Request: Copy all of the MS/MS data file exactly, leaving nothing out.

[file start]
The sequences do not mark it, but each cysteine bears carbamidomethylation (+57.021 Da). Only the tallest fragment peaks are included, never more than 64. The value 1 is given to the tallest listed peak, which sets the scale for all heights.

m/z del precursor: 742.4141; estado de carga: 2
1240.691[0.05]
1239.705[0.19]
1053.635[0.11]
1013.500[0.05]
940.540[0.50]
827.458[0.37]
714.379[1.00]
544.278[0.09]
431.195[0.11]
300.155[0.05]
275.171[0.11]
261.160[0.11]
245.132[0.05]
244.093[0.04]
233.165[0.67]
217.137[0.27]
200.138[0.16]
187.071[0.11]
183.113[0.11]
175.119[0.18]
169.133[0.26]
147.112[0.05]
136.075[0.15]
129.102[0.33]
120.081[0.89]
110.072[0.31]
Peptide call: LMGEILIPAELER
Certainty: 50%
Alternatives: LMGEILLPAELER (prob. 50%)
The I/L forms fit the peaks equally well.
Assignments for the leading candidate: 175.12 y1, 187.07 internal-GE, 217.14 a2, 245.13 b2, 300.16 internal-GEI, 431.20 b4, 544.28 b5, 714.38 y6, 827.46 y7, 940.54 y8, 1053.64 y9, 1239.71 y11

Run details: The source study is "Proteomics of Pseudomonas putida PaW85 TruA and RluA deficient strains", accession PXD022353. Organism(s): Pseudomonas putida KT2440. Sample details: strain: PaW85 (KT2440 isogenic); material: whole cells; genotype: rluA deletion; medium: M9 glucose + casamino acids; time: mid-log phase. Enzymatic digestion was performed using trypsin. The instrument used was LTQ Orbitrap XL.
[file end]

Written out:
The sequences do not mark it, but each cysteine bears carbamidomethylation (+57.021 Da). Only the tallest fragment peaks are included, never more than 64. The value 1 is given to the tallest listed peak, which sets the scale for all heights.

m/z del precursor: 742.4141; estado de carga: 2
1240.691[0.05]
1239.705[0.19]
1053.635[0.11]
1013.500[0.05]
940.540[0.50]
827.458[0.37]
714.379[1.00]
544.278[0.09]
431.195[0.11]
300.155[0.05]
275.171[0.11]
261.160[0.11]
245.132[0.05]
244.093[0.04]
233.165[0.67]
217.137[0.27]
200.138[0.16]
187.071[0.11]
183.113[0.11]
175.119[0.18]
169.133[0.26]
147.112[0.05]
136.075[0.15]
129.102[0.33]
120.081[0.89]
110.072[0.31]
Peptide call: LMGEILIPAELER
Certainty: 50%
Alternatives: LMGEILLPAELER (prob. 50%)
The I/L forms fit the peaks equally well.
Assignments for the leading candidate: 175.12 y1, 187.07 internal-GE, 217.14 a2, 245.13 b2, 300.16 internal-GEI, 431.20 b4, 544.28 b5, 714.38 y6, 827.46 y7, 940.54 y8, 1053.64 y9, 1239.71 y11

Run details: The source study is "Proteomics of Pseudomonas putida PaW85 TruA and RluA deficient strains", accession PXD022353. Organism(s): Pseudomonas putida KT2440. Sample details: strain: PaW85 (KT2440 isogenic); material: whole cells; genotype: rluA deletion; medium: M9 glucose + casamino acids; time: mid-log phase. Enzymatic digestion was performed using trypsin. The instrument used was LTQ Orbitrap XL.